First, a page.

Process Algebra and Membrane Computing have produced a number of formalisms for
describing the hierarchical (topological) organization of complex systems. In
applications to biological modeling, those approaches are sufficient to characterize
well-mixed systems subdivided into nested compartments, which are commonly found in
(sub-)cellular biology. There are many situations in which, however, geometry is
necessary: both at the subcellular level and at higher levels of cellular organization.
Developmental biology, in particular, deals with dynamic spatial arrangements of cells,
and with forces and interactions between them. Many approaches have been developed for
discrete geometric organization, including Cellular Automata, and graph models, but few
cover both complex geometry and complex interaction.
In the context of Process Algebra, to begin to move from topology to geometry, we have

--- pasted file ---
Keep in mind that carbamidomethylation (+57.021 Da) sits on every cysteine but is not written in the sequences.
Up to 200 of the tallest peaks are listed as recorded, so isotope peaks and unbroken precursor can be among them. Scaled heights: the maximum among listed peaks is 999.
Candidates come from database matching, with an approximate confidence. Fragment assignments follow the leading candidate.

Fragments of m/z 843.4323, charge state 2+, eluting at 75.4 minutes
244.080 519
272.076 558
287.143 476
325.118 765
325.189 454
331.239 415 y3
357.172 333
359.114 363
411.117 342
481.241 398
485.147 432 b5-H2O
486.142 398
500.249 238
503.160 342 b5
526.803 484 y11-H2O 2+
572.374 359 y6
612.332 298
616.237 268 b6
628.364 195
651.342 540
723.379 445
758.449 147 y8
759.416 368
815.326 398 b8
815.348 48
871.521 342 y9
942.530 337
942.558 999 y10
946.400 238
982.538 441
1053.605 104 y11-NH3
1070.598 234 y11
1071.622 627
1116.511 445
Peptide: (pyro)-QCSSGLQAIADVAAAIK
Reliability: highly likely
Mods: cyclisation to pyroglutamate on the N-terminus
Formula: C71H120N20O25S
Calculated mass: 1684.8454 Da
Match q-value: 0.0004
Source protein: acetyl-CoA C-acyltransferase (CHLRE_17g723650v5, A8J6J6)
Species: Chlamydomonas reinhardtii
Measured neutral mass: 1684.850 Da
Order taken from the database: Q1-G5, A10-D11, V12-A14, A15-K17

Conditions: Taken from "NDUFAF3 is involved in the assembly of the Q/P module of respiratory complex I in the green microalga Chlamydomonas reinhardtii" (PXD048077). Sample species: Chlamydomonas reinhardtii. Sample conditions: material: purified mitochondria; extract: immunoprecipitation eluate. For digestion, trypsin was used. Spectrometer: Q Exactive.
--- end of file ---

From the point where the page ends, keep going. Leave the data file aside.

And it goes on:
developed a calculus of processes located in 3-dimensional geometric space. While it may
seem in principle easy to ‘add a position to each process’, naive attempts result in
awkward formal systems with too many features: coordinates, position, velocity, identity,
force, collision, communication, and so on. Moreover, developmental biology is peculiar
in that the coordinate space is not fixed: it effectively expands, moves, and warps as
the organism is developing, making approaches based on fixed grids also awkward.
In this work we present a ?-calculus extended with a single new geometric construct,
frame shift, which consists of applying a 3-dimensional affine transformation to a whole
evolving process. This calculus is sufficient to express many dynamic geometric
behaviors, thanks to the combined power of Affine Geometry and Process Algebra. It
remains a relatively simple ?-calculus, technically formulated in a familiar way, with a
large but standard and fairly orthogonal geometric subsystem. From a Process Algebra
point of view, the calculus adds powerful geometric data structures and transformations.
From an Affine Geometry point of view, the calculus preserves key geometric invariants.